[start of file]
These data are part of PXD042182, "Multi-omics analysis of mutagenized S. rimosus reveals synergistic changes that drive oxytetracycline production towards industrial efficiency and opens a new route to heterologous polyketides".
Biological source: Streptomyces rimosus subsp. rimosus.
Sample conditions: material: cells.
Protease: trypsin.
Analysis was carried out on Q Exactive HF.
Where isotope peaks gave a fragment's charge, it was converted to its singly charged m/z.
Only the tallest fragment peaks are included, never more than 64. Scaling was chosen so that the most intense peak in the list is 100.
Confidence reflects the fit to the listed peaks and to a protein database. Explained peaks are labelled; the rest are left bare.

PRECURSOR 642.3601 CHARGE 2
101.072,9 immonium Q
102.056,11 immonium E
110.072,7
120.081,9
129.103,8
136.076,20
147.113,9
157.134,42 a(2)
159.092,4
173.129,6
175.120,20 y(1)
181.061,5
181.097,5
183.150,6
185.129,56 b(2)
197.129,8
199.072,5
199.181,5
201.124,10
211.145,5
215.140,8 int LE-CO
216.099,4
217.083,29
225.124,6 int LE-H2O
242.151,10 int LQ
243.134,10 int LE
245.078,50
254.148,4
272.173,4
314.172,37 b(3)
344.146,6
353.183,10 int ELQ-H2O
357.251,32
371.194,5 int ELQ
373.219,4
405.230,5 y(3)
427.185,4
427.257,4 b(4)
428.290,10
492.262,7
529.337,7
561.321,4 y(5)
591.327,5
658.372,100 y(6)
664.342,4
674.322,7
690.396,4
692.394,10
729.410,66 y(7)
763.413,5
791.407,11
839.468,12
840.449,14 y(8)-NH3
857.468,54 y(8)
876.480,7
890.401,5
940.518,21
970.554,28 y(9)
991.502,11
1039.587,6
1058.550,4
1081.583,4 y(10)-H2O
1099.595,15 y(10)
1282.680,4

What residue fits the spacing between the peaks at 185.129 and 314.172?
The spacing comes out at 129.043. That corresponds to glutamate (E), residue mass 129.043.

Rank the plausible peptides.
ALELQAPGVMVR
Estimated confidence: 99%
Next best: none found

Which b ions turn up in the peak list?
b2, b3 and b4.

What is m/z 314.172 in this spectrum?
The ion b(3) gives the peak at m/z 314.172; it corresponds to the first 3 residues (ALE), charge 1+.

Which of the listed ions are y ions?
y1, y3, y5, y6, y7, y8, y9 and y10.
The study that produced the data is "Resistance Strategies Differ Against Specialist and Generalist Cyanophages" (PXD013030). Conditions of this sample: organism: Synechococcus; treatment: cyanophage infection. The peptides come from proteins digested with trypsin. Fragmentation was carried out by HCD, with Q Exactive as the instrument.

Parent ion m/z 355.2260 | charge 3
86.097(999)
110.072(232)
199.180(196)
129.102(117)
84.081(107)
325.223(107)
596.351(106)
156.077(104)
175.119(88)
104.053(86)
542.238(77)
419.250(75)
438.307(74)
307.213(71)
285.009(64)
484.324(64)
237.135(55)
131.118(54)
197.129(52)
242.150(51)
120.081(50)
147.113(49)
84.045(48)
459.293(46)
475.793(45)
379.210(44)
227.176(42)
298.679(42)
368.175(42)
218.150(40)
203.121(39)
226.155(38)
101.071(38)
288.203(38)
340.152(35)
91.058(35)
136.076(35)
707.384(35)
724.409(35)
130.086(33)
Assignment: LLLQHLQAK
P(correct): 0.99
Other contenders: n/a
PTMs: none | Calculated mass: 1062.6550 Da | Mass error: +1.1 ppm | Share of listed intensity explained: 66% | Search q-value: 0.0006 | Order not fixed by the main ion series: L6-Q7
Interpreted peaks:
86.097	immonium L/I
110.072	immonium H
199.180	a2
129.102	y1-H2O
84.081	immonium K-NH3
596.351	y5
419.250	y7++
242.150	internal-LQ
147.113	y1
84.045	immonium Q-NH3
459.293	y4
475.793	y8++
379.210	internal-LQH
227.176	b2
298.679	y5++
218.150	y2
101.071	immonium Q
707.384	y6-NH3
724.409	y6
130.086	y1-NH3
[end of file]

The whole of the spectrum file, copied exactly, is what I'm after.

These data are part of PXD042182, "Multi-omics analysis of mutagenized S. rimosus reveals synergistic changes that drive oxytetracycline production towards industrial efficiency and opens a new route to heterologous polyketides".
Biological source: Streptomyces rimosus subsp. rimosus.
Sample conditions: material: cells.
Protease: trypsin.
Analysis was carried out on Q Exactive HF.
Where isotope peaks gave a fragment's charge, it was converted to its singly charged m/z.
Only the tallest fragment peaks are included, never more than 64. Scaling was chosen so that the most intense peak in the list is 100.
Confidence reflects the fit to the listed peaks and to a protein database. Explained peaks are labelled; the rest are left bare.

PRECURSOR 642.3601 CHARGE 2
101.072,9 immonium Q
102.056,11 immonium E
110.072,7
120.081,9
129.103,8
136.076,20
147.113,9
157.134,42 a(2)
159.092,4
173.129,6
175.120,20 y(1)
181.061,5
181.097,5
183.150,6
185.129,56 b(2)
197.129,8
199.072,5
199.181,5
201.124,10
211.145,5
215.140,8 int LE-CO
216.099,4
217.083,29
225.124,6 int LE-H2O
242.151,10 int LQ
243.134,10 int LE
245.078,50
254.148,4
272.173,4
314.172,37 b(3)
344.146,6
353.183,10 int ELQ-H2O
357.251,32
371.194,5 int ELQ
373.219,4
405.230,5 y(3)
427.185,4
427.257,4 b(4)
428.290,10
492.262,7
529.337,7
561.321,4 y(5)
591.327,5
658.372,100 y(6)
664.342,4
674.322,7
690.396,4
692.394,10
729.410,66 y(7)
763.413,5
791.407,11
839.468,12
840.449,14 y(8)-NH3
857.468,54 y(8)
876.480,7
890.401,5
940.518,21
970.554,28 y(9)
991.502,11
1039.587,6
1058.550,4
1081.583,4 y(10)-H2O
1099.595,15 y(10)
1282.680,4

What residue fits the spacing between the peaks at 185.129 and 314.172?
The spacing comes out at 129.043. That corresponds to glutamate (E), residue mass 129.043.

Rank the plausible peptides.
ALELQAPGVMVR
Estimated confidence: 99%
Next best: none found

Which b ions turn up in the peak list?
b2, b3 and b4.

What is m/z 314.172 in this spectrum?
The ion b(3) gives the peak at m/z 314.172; it corresponds to the first 3 residues (ALE), charge 1+.

Which of the listed ions are y ions?
y1, y3, y5, y6, y7, y8, y9 and y10.
The study that produced the data is "Resistance Strategies Differ Against Specialist and Generalist Cyanophages" (PXD013030). Conditions of this sample: organism: Synechococcus; treatment: cyanophage infection. The peptides come from proteins digested with trypsin. Fragmentation was carried out by HCD, with Q Exactive as the instrument.

Parent ion m/z 355.2260 | charge 3
86.097(999)
110.072(232)
199.180(196)
129.102(117)
84.081(107)
325.223(107)
596.351(106)
156.077(104)
175.119(88)
104.053(86)
542.238(77)
419.250(75)
438.307(74)
307.213(71)
285.009(64)
484.324(64)
237.135(55)
131.118(54)
197.129(52)
242.150(51)
120.081(50)
147.113(49)
84.045(48)
459.293(46)
475.793(45)
379.210(44)
227.176(42)
298.679(42)
368.175(42)
218.150(40)
203.121(39)
226.155(38)
101.071(38)
288.203(38)
340.152(35)
91.058(35)
136.076(35)
707.384(35)
724.409(35)
130.086(33)
Assignment: LLLQHLQAK
P(correct): 0.99
Other contenders: n/a
PTMs: none | Calculated mass: 1062.6550 Da | Mass error: +1.1 ppm | Share of listed intensity explained: 66% | Search q-value: 0.0006 | Order not fixed by the main ion series: L6-Q7
Interpreted peaks:
86.097	immonium L/I
110.072	immonium H
199.180	a2
129.102	y1-H2O
84.081	immonium K-NH3
596.351	y5
419.250	y7++
242.150	internal-LQ
147.113	y1
84.045	immonium Q-NH3
459.293	y4
475.793	y8++
379.210	internal-LQH
227.176	b2
298.679	y5++
218.150	y2
101.071	immonium Q
707.384	y6-NH3
724.409	y6
130.086	y1-NH3